Slice Of Life

By Eileen Goltz

Jews around the world: Prepare to get your celebration mode in gear, it’s time for Purim!

As a prerequisite to Purim celebrations (and seudahs), it’s time to dig out your favorite hamantashen recipe and get baking. I received an e-mail inquiring where the idea of hamantashen came from. After a bit of research, I came up with three slightly different but not dissimilar explanations for the seminal holiday treat. Hamantashen are three-cornered pastries whose traditional filling is poppy seed. In Yiddish, hamantashen roughly translates to “Haman’s pocket.” Other cultures call it Haman’s hat (the villain supposedly wore a three-cornered chapeau). Still another explanation I found calls the pastry “Haman’s ear” (truly didn’t want to explore the origin of this one).

No matter which definition you choose, the oldest “traditional” hamantashen recipe I found was made with yeast dough. The yeast-dough variety is typically larger and more Danish-like than the cookie-dough variety I grew up with. The most talked-about filling I found was poppy seed. Not my favorite filling, but it seems to be in most of the recipe collections I found. I typically do not make my own poppy seed filling. I find it way too expensive to make when my husband is the only one in our home who likes it and when the canned variety made by Solo is really great once I doctor it with a bit of cinnamon.

Sky’s the limit when it comes to the fillings, from fruits and nuts to chocolate and a mixture of any and all of your favorite things. Just make sure not to overstuff, and to have a “vent,” as they tend to explode into weird-looking “cookies” if the steam from the cooking filling builds up and there is nowhere for it to go. To make the filling choice easier, I’m offering yeast and cookie-dough recipes and a bunch of really different filling recipes. Since you can always buy pie filling, there are no excuses not to make them. Strain out the excess goo and add some breadcrumbs and chopped golden raisins to make your own “homemade” fillings. If you’re pressed for time, these recipes are going to help you make the hamantashen truly deliciously unique.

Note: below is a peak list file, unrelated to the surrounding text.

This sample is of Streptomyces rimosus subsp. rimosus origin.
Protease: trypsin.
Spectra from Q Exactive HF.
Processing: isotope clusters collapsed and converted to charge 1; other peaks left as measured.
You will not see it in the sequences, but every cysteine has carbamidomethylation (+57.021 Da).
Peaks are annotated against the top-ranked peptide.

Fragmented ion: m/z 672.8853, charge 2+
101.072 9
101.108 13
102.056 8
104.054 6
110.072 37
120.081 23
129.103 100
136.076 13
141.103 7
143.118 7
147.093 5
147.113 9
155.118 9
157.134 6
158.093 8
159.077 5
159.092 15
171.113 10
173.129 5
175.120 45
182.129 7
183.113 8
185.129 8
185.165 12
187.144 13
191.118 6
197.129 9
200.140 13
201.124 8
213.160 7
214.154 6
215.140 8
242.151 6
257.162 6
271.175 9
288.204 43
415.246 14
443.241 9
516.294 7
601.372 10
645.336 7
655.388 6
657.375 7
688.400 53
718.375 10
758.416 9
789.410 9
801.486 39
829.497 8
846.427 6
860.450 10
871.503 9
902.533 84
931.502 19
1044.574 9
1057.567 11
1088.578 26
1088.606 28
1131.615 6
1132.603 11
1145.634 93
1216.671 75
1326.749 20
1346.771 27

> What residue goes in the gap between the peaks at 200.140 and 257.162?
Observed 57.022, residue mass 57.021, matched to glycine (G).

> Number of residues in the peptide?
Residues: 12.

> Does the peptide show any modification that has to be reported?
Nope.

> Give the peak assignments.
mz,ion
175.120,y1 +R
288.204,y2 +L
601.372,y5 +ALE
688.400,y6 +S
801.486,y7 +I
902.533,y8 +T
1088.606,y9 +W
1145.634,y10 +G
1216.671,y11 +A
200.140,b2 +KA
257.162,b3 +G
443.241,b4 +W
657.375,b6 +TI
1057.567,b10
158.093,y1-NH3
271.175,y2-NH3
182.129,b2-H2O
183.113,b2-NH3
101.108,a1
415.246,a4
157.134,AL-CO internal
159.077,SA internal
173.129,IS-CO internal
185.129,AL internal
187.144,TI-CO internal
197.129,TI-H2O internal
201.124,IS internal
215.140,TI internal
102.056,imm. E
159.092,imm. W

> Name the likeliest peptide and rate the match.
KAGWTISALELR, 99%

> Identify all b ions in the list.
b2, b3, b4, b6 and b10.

Cookie-Dough Hamantashen I

(Dairy or Pareve)


½ cup butter or margarine

1 cup sugar

1 egg

2 cups flour (plus a little more for rolling out)

2 tsp. baking powder

2 Tbsp. milk, water, or rice milk

2 tsp. vanilla or 1 Tbsp. lemon zest


In a bowl, cream together the butter and sugar. Mix in the egg. Sift the flour and baking powder together and then and add the flour mixture to the creamed mixture in thirds, alternating with the milk and vanilla, ending with the flour. Let the dough rest for at least 10 minutes before rolling it out on a lightly floured surface. Roll dough out to ¼ inch thick. Cut into rounds and place a heaping spoonful of filling in the center of the round. Pull up the sides to form a triangle. Bake at 375° for 15—30 minutes until lightly golden brown. Makes 2—3 dozen, depending on the size of your rounds.

Modified from The Great Hadassah Cookbook.

Cookie-Dough Hamantashen II



3 eggs

1 cup oil

1 cup sugar

½ cup water

½ cup orange juice

4 cups flour (approximately)

â…› tsp. salt

2 tsp. baking powder

1 egg beaten (for the top)